Description of Historic Place
Hopedale Mission National Historic Site Canada is a complex of large, wooden buildings constructed by the Moravian Church at Hopedale, Labrador. These large, wooden structures stand starkly silhouetted against the rocky shoreline of the vast, barren landscape. Official recognition refers to the cultural landscape comprised of the mission buildings on their shoreline site.
Hopedale Mission was designated a National Historic Site of Canada because:
- it symbolizes the interaction between the Labrador Inuit and Moravian missionaries; and,
- singularly and collectively, the mission buildings are fine representative examples of Moravian Mission architecture in Labrador.
The heritage value of Hopedale Mission National Historic Site of Canada lies in the common purpose, spatial, architectural, and functional relationships of the grouped buildings in this complex, and in their architectural expression as illustrations of Moravian mission architecture.
The Moravian Mission at Hopedale was established in 1782. Today Hopedale Mission National Historic Site of Canada contains seven buildings: the Early Mission Building, the Mission House (workshop wing), the Mission House (main wing), the Church, a connecting link between the Church and the Mission House (all completed by 1850-1861), the Reserve Storehouse (1892), and the Dead House (1861). The Oil and Salt Storehouse that was in this complex of buildings when they were designated in 1970 and was demolished in 1999.
Source: Historic Sites and Monuments Board of Canada, Minutes, November 1999.
Key elements that contribute to the heritage character of the site include:
- the irregular profile of the complex with buildings of varied heights, rooflines, and massing;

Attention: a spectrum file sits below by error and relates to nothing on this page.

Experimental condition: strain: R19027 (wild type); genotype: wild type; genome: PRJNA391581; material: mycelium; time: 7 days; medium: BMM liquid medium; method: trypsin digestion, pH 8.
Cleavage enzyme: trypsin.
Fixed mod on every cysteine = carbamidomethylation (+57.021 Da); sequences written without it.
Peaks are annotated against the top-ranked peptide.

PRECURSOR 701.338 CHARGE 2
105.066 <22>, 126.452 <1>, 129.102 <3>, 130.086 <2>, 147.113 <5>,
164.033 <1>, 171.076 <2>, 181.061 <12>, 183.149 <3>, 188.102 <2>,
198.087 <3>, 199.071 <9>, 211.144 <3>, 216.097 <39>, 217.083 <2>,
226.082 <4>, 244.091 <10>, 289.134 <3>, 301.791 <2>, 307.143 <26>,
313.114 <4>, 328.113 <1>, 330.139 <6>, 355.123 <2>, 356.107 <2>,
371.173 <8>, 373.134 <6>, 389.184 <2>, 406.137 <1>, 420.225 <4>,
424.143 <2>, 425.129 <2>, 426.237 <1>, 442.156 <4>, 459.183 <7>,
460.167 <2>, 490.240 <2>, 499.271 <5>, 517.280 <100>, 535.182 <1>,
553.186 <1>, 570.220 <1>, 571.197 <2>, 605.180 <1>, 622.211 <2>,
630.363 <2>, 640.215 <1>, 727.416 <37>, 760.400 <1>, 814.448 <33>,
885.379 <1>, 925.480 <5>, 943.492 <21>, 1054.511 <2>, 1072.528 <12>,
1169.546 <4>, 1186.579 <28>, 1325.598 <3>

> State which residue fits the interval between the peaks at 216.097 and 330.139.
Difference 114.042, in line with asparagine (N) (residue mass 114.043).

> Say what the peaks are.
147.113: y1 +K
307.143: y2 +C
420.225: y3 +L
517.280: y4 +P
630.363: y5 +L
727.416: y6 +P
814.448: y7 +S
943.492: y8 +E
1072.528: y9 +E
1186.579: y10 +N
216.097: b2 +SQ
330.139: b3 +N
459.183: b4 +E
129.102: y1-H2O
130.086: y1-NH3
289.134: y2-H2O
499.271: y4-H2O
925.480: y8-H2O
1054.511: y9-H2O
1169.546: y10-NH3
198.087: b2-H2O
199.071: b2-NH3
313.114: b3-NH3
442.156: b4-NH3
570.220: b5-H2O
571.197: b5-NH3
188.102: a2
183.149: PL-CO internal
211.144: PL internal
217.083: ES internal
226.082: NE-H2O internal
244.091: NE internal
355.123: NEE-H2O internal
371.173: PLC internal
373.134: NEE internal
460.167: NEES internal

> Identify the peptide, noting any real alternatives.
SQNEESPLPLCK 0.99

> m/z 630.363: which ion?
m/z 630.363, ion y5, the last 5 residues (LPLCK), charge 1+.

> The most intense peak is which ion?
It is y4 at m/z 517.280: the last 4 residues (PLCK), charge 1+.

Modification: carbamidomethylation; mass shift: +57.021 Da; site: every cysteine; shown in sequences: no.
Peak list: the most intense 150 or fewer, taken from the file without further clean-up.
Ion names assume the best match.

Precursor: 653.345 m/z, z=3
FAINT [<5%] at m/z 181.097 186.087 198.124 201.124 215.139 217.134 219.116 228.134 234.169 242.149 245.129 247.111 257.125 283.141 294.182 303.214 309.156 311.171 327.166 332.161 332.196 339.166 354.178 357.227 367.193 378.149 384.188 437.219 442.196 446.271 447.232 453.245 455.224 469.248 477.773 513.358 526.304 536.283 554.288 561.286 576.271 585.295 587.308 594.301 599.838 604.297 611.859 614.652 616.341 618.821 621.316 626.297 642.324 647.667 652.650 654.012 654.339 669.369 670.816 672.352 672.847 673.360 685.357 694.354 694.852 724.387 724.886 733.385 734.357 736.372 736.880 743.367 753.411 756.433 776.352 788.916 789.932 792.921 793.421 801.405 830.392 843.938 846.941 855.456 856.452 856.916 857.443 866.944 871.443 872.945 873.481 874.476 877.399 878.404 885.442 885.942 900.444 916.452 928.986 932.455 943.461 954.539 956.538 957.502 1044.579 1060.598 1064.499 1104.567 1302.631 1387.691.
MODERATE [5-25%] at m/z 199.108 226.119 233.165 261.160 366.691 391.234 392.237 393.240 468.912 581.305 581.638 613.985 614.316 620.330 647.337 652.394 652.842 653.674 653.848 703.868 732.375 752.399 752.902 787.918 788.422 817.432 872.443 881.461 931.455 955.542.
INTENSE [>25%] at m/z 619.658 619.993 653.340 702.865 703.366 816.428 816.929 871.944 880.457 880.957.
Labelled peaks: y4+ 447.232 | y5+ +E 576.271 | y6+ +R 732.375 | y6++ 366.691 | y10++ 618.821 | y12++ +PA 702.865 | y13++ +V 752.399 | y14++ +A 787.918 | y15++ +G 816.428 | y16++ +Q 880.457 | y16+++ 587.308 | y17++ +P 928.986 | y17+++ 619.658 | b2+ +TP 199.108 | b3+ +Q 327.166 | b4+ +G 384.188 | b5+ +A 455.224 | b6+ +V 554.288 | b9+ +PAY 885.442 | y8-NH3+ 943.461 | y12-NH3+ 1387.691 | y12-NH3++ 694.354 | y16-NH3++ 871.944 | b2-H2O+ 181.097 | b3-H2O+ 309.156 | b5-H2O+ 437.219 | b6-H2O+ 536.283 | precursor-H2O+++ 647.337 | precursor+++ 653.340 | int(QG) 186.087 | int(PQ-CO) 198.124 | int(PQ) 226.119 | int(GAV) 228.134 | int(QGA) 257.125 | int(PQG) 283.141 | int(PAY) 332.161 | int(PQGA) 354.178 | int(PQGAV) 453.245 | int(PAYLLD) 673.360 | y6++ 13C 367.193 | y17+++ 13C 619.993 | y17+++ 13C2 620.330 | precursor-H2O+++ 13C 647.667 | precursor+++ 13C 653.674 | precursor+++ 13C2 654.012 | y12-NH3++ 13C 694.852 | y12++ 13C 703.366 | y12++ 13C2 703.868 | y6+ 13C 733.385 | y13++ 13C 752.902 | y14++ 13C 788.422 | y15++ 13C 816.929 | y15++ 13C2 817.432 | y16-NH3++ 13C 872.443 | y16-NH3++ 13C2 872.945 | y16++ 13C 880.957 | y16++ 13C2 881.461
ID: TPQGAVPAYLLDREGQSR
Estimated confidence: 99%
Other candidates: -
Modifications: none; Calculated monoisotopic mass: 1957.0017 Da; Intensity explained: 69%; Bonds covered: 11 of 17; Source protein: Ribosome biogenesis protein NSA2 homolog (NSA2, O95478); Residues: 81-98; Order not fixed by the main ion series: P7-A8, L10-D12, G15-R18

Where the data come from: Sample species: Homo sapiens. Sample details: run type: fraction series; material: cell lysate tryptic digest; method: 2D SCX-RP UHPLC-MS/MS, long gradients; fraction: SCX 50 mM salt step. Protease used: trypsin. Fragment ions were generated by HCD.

- the tight grouping of buildings;
- the evidence of Moravian construction techniques, including brick in-filling;
- the original wooden construction materials, including clapboarding covered with a lime wash, and shake roofing;
- the evidence of hand craftsmanship on most wood materials,
- the evidence of the evolution of functional design over time;
- the spatial relationships between buildings and evidence of its evolution over time;
- the line of the present fence around the complex;
- the viewscapes from the Mission House of the present and former buildings, to the wharf and to dock remnants;
- the early mission building with its two-storey, rectangular massing with end-gabled roof and the irregular definition of its apertures;
- the Mission House (workshop wing) with its two-storey, rectangular massing with end-gabled roof, regularly spaced, square headed windows on its second storey, and the large utility door on its first storey;
- the Mission House (main wing) with its two-storey, rectangular massing with a steeply pitched end-gable roof, eyebrow dormers and symmetrical chimneys, and the irregular pattern of fenestration with standard-size, square headed windows;
- the Church with its rectangular massing under a steeply pitched roof with a truncated gable and central cupola, the regular placement of windows between flanking doors on its side façades, arched transoms above doors and the found form, features and materials of the connecting link between the Church and the Mission House in its single storey height and irregular footprint;
- the Reserve Storehouse with its found scale, massing, form, features and materials;
- the Dead House with its found scale, massing, form, features and materials;
- the archaeological remains, including remnants of earlier buildings within the complex such as the Oil and Salt Storehouse, remnants of a garden between the Mission House and the Church, remnants of the Blubber Yard, and remnants of the historic fences within the complex.